Cover Image

Composite UHPC-AAC/CLC facade elements with modified interior plaster for new buildings and refurbishment. Materials and production technology

Lorenzo Miccoli, Patrick Fontana, Nelson Silva, Andrea Klinge, Christer Cederqvist, Oliver Kreft, Dirk Qvaeschning, Christer Sjostrom


The awareness of the environmental impact of the building sector is increasing. Steel reinforced concrete is the most commonly used construction material, though with a high-embodied energy and carbon footprint. Large environmental gains may arise if an alternative to steel reinforced concrete is developed. In this context, ultra-high performance concrete (UHPC) materials are shown to be promising alternatives with advantages such as lower embodied energy and reduced environmental impact. Predictions suggest that UHPC composite elements for building envelopes could have other benefits such as an increased service life, optimised use of building area due to thinner elements and minimised maintenance due to the absence of reinforcement or use of non-corrosive reinforcing materials such as carbon fibres. In the framework of the H-HOUSE project funded by the European Commission, composite elements are developed. The aim is to create facade panels combining an autoclaved aerated concrete or cellular lightweight concrete insulation layer with an external UHPC supporting layer. To enhance occupant comfort and health, hygroscopic materials that are capable to buffer indoor air humidity shall be applied to the inside of such elements. Indoor air humidity levels are expected to be more stable, which shall subsequently improve the indoor climate and minimise potential decay to the construction.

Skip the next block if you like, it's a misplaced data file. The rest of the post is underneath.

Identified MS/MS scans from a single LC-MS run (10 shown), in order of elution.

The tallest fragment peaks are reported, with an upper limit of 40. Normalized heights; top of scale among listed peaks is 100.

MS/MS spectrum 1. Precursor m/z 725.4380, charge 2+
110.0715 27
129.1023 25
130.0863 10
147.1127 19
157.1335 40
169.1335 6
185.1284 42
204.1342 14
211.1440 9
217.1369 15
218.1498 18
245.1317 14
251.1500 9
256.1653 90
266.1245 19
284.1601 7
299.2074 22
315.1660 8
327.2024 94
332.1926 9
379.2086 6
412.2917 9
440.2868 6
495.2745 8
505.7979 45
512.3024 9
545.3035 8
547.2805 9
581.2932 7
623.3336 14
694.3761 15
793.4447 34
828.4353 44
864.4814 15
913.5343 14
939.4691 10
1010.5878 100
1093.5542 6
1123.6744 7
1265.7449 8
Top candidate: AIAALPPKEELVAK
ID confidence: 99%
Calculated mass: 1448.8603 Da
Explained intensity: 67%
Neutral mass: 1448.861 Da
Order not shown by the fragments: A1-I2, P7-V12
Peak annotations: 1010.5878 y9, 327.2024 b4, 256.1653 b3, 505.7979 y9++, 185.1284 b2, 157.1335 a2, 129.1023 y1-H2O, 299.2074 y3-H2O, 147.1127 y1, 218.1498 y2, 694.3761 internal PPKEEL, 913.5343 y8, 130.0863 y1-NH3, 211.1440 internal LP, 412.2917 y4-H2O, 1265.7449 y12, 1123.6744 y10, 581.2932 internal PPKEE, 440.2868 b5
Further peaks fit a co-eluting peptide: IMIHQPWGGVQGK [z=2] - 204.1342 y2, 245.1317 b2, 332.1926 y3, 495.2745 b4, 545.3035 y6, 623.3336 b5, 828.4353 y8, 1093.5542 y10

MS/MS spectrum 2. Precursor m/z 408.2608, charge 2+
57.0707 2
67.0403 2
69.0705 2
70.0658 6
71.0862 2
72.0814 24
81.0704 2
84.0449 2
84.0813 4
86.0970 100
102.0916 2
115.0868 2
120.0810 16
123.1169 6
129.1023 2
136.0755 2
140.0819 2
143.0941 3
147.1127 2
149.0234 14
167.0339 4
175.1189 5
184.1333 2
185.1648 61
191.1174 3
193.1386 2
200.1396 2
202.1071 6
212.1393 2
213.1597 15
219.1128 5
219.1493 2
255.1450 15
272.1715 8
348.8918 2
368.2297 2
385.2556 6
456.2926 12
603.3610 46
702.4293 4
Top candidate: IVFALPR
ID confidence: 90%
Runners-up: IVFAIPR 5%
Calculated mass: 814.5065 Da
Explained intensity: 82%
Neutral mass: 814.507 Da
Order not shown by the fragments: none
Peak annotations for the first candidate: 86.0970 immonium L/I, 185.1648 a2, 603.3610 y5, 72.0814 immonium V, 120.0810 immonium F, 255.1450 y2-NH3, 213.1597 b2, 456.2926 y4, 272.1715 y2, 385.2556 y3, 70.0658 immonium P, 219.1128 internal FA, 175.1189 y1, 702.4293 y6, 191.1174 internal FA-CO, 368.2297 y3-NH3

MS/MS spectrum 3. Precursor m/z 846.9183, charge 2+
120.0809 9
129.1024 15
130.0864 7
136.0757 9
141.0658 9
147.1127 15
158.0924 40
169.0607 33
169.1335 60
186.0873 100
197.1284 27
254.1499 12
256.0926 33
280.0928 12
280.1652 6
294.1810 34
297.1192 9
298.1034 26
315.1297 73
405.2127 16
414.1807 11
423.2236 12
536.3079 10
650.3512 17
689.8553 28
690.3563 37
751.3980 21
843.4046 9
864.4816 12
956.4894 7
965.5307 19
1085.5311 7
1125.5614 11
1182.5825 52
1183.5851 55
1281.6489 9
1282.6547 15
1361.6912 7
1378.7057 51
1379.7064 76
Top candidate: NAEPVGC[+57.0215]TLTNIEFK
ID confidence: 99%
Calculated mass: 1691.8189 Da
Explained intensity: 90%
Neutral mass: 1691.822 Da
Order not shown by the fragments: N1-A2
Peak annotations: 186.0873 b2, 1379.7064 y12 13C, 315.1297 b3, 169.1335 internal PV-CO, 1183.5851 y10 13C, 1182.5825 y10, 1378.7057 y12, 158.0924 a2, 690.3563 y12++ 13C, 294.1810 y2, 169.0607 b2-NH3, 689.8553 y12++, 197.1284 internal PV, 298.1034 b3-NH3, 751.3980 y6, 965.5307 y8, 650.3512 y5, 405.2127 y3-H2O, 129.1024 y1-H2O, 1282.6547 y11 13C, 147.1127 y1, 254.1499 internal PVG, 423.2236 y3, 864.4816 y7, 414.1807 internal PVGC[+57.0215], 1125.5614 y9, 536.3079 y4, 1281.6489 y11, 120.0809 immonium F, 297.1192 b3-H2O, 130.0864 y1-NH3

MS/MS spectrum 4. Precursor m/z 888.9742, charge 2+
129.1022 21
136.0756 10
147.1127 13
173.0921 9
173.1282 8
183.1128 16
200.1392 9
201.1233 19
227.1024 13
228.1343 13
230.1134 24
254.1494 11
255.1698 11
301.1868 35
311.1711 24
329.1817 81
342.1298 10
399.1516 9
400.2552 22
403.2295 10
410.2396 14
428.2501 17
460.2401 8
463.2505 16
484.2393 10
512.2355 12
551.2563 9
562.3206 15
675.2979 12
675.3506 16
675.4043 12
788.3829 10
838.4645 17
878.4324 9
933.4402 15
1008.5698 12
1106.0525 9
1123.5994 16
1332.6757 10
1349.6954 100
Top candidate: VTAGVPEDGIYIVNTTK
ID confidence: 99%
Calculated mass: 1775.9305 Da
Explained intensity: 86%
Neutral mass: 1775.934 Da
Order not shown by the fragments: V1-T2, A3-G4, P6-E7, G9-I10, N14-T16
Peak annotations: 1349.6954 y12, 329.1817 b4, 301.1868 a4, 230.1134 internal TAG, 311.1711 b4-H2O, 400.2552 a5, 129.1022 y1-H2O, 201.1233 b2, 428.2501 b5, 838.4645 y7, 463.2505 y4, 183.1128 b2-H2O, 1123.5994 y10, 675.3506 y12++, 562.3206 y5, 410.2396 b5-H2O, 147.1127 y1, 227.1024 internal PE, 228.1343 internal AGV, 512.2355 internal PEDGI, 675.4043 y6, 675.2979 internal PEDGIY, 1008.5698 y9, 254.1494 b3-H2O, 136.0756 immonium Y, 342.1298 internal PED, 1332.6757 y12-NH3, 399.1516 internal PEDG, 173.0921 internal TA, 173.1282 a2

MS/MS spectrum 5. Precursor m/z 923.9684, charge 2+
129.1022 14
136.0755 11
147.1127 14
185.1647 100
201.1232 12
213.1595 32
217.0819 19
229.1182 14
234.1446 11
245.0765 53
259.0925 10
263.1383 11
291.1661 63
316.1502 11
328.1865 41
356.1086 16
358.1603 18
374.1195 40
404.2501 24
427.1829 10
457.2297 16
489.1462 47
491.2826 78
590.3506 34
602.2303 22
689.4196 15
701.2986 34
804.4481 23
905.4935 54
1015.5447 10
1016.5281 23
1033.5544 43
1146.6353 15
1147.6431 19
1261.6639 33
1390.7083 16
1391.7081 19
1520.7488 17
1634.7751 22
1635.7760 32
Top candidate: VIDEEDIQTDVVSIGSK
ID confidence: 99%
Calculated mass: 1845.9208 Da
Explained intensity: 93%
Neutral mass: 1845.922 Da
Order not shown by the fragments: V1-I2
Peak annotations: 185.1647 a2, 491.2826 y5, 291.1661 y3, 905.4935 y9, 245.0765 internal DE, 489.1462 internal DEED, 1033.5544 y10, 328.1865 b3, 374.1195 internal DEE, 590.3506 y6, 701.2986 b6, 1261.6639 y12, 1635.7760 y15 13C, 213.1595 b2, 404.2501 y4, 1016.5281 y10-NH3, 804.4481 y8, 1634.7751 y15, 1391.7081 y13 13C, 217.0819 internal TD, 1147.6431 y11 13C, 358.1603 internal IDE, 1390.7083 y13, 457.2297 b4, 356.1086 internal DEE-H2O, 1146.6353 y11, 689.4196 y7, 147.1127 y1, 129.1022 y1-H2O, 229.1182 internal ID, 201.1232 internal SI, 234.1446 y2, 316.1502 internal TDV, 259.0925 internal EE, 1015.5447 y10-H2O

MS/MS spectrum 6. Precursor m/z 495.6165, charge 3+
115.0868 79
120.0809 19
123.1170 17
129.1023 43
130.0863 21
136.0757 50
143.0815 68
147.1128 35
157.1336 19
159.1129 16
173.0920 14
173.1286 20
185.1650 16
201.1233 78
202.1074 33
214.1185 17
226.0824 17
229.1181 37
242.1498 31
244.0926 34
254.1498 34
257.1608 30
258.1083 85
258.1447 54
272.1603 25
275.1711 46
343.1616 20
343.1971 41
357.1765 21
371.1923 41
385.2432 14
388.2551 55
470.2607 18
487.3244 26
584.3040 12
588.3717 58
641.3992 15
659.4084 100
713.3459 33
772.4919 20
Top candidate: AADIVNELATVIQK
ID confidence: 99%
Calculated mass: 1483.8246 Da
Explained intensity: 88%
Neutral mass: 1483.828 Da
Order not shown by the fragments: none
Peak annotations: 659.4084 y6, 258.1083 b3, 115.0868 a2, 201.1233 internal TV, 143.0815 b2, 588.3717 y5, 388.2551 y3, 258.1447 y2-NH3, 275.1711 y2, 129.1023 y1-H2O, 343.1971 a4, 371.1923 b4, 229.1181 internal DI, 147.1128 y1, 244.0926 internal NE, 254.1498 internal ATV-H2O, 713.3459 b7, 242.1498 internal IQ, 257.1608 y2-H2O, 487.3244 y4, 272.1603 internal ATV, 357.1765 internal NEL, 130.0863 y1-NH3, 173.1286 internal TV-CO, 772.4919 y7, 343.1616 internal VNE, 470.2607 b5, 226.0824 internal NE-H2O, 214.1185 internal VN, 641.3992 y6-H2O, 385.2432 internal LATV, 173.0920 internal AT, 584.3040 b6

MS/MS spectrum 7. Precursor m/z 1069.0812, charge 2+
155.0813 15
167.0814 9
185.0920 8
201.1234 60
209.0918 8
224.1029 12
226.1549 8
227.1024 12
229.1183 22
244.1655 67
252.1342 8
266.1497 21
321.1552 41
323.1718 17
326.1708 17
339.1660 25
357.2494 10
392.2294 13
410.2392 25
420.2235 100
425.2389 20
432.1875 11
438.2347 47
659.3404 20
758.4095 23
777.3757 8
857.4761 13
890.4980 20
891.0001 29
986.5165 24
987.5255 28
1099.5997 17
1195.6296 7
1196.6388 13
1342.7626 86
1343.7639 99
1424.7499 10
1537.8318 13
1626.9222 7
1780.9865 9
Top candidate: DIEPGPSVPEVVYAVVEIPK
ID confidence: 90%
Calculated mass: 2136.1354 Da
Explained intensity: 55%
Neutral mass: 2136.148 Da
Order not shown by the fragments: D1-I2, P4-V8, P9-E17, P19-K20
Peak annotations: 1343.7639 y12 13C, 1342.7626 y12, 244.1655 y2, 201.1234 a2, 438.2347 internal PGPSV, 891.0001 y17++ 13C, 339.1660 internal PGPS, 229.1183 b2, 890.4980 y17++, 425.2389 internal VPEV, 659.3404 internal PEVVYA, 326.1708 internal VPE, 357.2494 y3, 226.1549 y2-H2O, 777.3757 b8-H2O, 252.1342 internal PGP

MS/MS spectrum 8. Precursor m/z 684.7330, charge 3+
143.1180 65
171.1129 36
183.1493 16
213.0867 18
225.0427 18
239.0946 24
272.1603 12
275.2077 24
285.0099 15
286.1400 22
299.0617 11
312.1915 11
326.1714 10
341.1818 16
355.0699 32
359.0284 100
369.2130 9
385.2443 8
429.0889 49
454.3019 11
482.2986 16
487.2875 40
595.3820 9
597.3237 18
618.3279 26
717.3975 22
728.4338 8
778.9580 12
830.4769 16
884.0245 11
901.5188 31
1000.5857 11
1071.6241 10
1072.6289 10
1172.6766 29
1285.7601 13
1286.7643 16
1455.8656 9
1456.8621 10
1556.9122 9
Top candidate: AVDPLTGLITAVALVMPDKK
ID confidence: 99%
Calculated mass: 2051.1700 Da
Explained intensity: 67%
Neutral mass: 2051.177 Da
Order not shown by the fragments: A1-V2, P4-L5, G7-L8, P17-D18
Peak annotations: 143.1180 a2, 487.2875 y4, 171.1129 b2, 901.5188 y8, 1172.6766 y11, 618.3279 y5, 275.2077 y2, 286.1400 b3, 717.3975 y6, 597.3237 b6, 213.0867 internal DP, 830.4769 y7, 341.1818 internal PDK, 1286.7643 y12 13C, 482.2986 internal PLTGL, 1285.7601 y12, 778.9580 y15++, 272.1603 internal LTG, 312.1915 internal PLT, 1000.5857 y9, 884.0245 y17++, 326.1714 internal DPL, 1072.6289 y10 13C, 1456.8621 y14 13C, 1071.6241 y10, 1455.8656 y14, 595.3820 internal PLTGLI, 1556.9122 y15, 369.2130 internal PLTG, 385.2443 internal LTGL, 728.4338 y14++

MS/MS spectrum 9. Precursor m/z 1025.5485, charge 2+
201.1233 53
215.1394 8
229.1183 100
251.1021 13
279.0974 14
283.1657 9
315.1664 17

Composite panels, ultra-high performance concrete (UHPC), autoclaved aerated concrete (AAC), cellular lightweight concrete (CLC), aerogel, modified earth plaster

Full Text:



Copyright (c) 2015 Journal of Facade Design and Engineering

Creative Commons License
This work is licensed under a Creative Commons Attribution-NonCommercial 4.0 International License.

JFDE . ISSN 2213-3038